By 1932, between one and two million American people were homeless. The Hoovervilles varied in size from just a few shacks clustered together to communities of over 1000 rickety shacks covering acres of unused or public lands. The makeshift shacks were constructed from unwanted materials and lacked basic amenities such as adequate sanitation and clean drinking water. All the Hoovervilles were 'eradicated' at the end of the Great Depression in 1941.
What were the Hoovervilles (Shanty Town) of the Great Depression? Hoovervilles were the nickname given to a Shanty Town during the Great Depression and consisted of camps of makeshift shacks or tents set up on unused or public lands.
Who lived in a Hooverville or Shanty Town? The people who lived in a Hooverville or Shanty Town were men, women and children, black and white, from all walks of life, who had been evicted from their homes and made homeless due to unemployment in the Great Depression.
Why was the Shanty Town called a Hooverville? The Shanty Town was given the sarcastic nickname 'Hooverville' after President Herbert Hoover who Americans blamed for the Great Depression
Facts about Shantytowns and Hoovervilles
The Shanty Town was not new to America. Anyone who has seen the famous old Civil War movie ' Gone with the Wind' might remember the Shanty Town on the outskirts of Atlanta, Georgia that was occupied by freed slaves and poor whites.
During the Great Depression of the 1930s there was Mass Unemployment in America. Twelve million Americans, about 25% of the normal labor force, were out of work and many suffered poverty, deprivation and homelessness. Hoovervilles, or shantytowns, became a common sight.
The nickname 'Hooverville' was given to the shanty towns that sprang up across the nation during the Great Depression. The name was a reference to Herbert Hoover who was the President of the United States during the at the start of the Depression and widely blamed for it.
Where were Hoovervilles situated? The answer to this question is practically anywhere. The large camps were set up on the worst type of unused or public land often on the outskirts of towns and cities. Many were established near rivers, as the above picture shows, or ponds - it helped to have access to some water. Small camps and sites in towns sprang up in any available space.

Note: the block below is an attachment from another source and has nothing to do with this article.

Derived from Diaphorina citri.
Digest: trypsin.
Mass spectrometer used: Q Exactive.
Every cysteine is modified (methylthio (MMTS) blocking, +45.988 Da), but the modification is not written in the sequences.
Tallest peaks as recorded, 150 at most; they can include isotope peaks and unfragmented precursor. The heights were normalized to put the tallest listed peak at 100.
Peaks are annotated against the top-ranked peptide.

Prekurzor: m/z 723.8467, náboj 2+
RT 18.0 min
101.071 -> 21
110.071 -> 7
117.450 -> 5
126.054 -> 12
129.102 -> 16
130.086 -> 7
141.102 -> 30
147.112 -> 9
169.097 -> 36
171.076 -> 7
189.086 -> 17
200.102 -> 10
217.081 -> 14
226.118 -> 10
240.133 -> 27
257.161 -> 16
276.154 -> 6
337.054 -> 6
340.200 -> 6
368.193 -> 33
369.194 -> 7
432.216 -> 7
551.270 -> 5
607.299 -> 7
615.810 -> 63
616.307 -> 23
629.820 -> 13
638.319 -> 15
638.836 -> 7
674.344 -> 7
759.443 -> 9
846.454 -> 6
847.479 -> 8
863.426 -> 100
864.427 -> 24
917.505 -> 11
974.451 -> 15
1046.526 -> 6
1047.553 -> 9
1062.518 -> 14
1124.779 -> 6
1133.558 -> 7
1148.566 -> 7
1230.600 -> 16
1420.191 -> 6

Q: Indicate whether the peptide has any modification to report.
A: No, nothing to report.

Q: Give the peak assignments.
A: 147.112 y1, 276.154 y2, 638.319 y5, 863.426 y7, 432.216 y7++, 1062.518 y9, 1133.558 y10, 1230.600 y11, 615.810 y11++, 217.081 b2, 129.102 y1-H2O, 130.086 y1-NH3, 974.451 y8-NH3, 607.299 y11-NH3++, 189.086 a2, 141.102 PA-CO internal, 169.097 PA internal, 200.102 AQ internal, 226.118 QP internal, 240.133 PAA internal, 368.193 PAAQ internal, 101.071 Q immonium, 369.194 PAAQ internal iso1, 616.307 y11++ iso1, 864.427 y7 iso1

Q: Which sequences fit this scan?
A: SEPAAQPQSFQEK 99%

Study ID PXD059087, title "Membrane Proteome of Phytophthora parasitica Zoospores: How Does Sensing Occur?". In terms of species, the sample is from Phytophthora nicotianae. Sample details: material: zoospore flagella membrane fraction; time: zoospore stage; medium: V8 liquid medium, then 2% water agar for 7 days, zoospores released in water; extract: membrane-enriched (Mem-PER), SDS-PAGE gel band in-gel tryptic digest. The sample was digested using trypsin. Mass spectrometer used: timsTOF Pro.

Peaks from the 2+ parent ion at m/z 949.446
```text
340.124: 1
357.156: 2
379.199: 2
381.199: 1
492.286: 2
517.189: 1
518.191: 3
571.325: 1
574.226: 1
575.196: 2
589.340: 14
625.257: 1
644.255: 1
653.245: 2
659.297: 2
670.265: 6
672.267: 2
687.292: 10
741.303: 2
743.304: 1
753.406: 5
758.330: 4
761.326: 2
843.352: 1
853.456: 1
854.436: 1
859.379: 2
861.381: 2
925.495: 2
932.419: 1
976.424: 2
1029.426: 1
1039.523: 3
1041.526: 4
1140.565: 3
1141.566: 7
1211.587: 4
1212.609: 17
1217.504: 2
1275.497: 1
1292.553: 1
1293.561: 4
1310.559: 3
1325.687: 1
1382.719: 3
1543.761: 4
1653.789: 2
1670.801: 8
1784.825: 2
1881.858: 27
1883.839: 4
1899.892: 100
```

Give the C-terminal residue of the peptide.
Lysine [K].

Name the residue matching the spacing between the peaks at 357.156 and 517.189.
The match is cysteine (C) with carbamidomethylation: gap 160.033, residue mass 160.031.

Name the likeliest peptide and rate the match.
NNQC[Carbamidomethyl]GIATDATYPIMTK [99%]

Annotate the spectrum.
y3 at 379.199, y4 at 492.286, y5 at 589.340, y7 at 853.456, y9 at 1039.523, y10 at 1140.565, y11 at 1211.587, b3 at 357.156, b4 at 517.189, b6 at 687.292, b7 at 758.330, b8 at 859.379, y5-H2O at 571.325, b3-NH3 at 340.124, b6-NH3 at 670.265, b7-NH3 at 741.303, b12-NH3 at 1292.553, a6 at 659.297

How many Hoovervilles or Shantytowns were there? No one knows, but there were literally millions of homeless people during the Great Depression so it seems reasonable to estimate the number as several thousands. Some have estimated that 500 Hoovervilles sprang up in 1929 and increased in number to over 6000 in the 1930s.
What were the rickety shacks in Hoovervilles and Shantytowns built with? Absolutely anything that would provide shelter. Odd pieces of wood, stones, loose boards, crates, cardboard, scraps of other materials, old bricks and parts of boxes,
Reasons for Homelessness: Homeowners lost their houses when they could not pay mortgages or pay taxes. People who rented their homes fell behind with the rent and were evicted by bailiffs.
How many people lived in the Hoovervilles in the 1930s? The numbers obviously varied, but the biggest Hooverville in Seattle in the U.S. state of Washington served as the home to 1200 people. The shanty town was so big that people established their own community government and elected a 'mayor' as their leader to settle any disputes. The Seattle Hooverville covered nine acres of land on the tidal flats adjacent to the Port of Seattle. Seattle was also the location of seven other shantytowns.
Hoovervilles were racially integrated. Black and white Americans and immigrants from all over the world shared the camp sites. During the Great Depression many men became hobos during the 1930s, searching for jobs anywhere in the country. The easiest way to travel across the country was by train and Shantytowns, nicknamed 'Hobo Jungles' sprang up by most city railroad stations.
As the Great Depression deepened people protested and launched hunger marches. WW1 veterans formed what was called the Bonus Army and 40,000 people descended on Washington D.C. and set up makeshift camps on areas such as the Anacostia Flats.
Homeless people were forced to live in absolute poverty in the Hoovervilles or shantytowns in the 1930s.
Inhabitants living in the primitive conditions of the shantytowns were subject to many health problems. Inadequate sanitation, lack of clean drinking water and poor nutrition lead to a variety of diseases and illnesses such as tuberculosis, diphtheria, diarrhea, rickets, influenza, pneumonia and skin diseases.
The state described as 'absolute poverty' has been described as "a condition characterized by severe deprivation of basic human needs, including food, safe drinking water, sanitation facilities, health, shelter, education and information". The inhabitants of the Hoovervilles and shantytowns in the 1930s were deprived of many of these basic needs - for additional facts refer to Poverty in the Great Depression
New York City saw the emergence of many Hoovervilles during the 1930s:
During the Great Depression of the 1930s author John Steinbeck wrote "The Grapes of Wrath" about the lives of the people living in the Prairies states and the devastating effects of the Dust Bowl. In his famous novel the Joad family briefly settles into a Hooverville in California. In "The Grapes of Wrath" the camp is described as filthy, filled with hopeless, despairing residents. There was no work, people were starving and the local police repeatedly burned down the camp.
Many authorities frequently tolerated the shantytowns out of sheer necessity. Others responded to complaints by people in the neighborhood and evicted the inhabitants and burned the shacks.
The Great Depression drew to an end with the outbreak of WW2 and municipal programs aimed at "eradicating" shantytowns destroyed all the Hoovervilles.
|US American History|
|1929-1945: Depression & WW2|